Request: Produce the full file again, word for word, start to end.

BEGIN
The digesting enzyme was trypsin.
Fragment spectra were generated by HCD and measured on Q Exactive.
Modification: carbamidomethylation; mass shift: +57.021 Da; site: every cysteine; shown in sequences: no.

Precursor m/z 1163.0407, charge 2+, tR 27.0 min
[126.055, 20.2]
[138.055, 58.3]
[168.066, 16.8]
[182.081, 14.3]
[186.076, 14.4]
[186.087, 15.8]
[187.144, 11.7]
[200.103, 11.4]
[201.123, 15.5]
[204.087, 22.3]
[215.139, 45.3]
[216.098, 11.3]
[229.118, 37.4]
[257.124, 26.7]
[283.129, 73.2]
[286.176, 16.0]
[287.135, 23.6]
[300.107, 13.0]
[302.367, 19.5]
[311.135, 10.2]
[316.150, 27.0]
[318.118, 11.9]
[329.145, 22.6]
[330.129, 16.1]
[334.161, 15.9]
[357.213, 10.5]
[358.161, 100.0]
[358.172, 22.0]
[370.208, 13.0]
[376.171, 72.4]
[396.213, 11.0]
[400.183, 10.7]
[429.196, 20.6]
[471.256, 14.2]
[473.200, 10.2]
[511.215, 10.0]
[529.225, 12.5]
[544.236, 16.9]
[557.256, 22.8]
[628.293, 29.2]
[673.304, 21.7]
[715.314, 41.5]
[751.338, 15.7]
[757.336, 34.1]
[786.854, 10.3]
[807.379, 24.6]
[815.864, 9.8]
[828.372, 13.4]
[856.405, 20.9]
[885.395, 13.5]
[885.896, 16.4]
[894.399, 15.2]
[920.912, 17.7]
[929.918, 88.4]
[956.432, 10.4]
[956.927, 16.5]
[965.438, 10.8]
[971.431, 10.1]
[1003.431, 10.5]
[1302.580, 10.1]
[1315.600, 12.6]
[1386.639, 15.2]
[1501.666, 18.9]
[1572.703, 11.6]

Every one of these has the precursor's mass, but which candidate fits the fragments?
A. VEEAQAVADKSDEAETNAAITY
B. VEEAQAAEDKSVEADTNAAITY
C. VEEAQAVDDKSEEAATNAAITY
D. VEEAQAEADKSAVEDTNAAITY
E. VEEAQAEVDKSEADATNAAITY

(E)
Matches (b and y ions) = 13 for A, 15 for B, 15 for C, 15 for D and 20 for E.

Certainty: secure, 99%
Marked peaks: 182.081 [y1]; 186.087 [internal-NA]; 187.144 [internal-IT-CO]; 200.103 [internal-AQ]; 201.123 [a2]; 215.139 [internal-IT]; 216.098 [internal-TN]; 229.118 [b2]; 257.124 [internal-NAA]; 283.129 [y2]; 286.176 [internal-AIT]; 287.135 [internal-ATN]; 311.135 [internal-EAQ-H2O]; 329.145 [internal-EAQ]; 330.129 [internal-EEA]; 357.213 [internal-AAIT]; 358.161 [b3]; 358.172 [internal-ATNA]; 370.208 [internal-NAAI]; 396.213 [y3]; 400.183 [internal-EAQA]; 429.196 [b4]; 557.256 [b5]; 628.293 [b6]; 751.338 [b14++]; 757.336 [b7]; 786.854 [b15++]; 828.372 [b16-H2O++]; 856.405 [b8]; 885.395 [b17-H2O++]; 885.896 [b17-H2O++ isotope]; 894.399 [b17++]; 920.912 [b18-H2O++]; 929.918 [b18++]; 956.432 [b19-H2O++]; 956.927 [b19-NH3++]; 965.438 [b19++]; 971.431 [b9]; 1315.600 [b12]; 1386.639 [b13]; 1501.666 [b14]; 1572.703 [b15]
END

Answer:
The digesting enzyme was trypsin.
Fragment spectra were generated by HCD and measured on Q Exactive.
Modification: carbamidomethylation; mass shift: +57.021 Da; site: every cysteine; shown in sequences: no.

Precursor m/z 1163.0407, charge 2+, tR 27.0 min
[126.055, 20.2]
[138.055, 58.3]
[168.066, 16.8]
[182.081, 14.3]
[186.076, 14.4]
[186.087, 15.8]
[187.144, 11.7]
[200.103, 11.4]
[201.123, 15.5]
[204.087, 22.3]
[215.139, 45.3]
[216.098, 11.3]
[229.118, 37.4]
[257.124, 26.7]
[283.129, 73.2]
[286.176, 16.0]
[287.135, 23.6]
[300.107, 13.0]
[302.367, 19.5]
[311.135, 10.2]
[316.150, 27.0]
[318.118, 11.9]
[329.145, 22.6]
[330.129, 16.1]
[334.161, 15.9]
[357.213, 10.5]
[358.161, 100.0]
[358.172, 22.0]
[370.208, 13.0]
[376.171, 72.4]
[396.213, 11.0]
[400.183, 10.7]
[429.196, 20.6]
[471.256, 14.2]
[473.200, 10.2]
[511.215, 10.0]
[529.225, 12.5]
[544.236, 16.9]
[557.256, 22.8]
[628.293, 29.2]
[673.304, 21.7]
[715.314, 41.5]
[751.338, 15.7]
[757.336, 34.1]
[786.854, 10.3]
[807.379, 24.6]
[815.864, 9.8]
[828.372, 13.4]
[856.405, 20.9]
[885.395, 13.5]
[885.896, 16.4]
[894.399, 15.2]
[920.912, 17.7]
[929.918, 88.4]
[956.432, 10.4]
[956.927, 16.5]
[965.438, 10.8]
[971.431, 10.1]
[1003.431, 10.5]
[1302.580, 10.1]
[1315.600, 12.6]
[1386.639, 15.2]
[1501.666, 18.9]
[1572.703, 11.6]

Every one of these has the precursor's mass, but which candidate fits the fragments?
A. VEEAQAVADKSDEAETNAAITY
B. VEEAQAAEDKSVEADTNAAITY
C. VEEAQAVDDKSEEAATNAAITY
D. VEEAQAEADKSAVEDTNAAITY
E. VEEAQAEVDKSEADATNAAITY

(E)
Matches (b and y ions) = 13 for A, 15 for B, 15 for C, 15 for D and 20 for E.

Certainty: secure, 99%
Marked peaks: 182.081 [y1]; 186.087 [internal-NA]; 187.144 [internal-IT-CO]; 200.103 [internal-AQ]; 201.123 [a2]; 215.139 [internal-IT]; 216.098 [internal-TN]; 229.118 [b2]; 257.124 [internal-NAA]; 283.129 [y2]; 286.176 [internal-AIT]; 287.135 [internal-ATN]; 311.135 [internal-EAQ-H2O]; 329.145 [internal-EAQ]; 330.129 [internal-EEA]; 357.213 [internal-AAIT]; 358.161 [b3]; 358.172 [internal-ATNA]; 370.208 [internal-NAAI]; 396.213 [y3]; 400.183 [internal-EAQA]; 429.196 [b4]; 557.256 [b5]; 628.293 [b6]; 751.338 [b14++]; 757.336 [b7]; 786.854 [b15++]; 828.372 [b16-H2O++]; 856.405 [b8]; 885.395 [b17-H2O++]; 885.896 [b17-H2O++ isotope]; 894.399 [b17++]; 920.912 [b18-H2O++]; 929.918 [b18++]; 956.432 [b19-H2O++]; 956.927 [b19-NH3++]; 965.438 [b19++]; 971.431 [b9]; 1315.600 [b12]; 1386.639 [b13]; 1501.666 [b14]; 1572.703 [b15]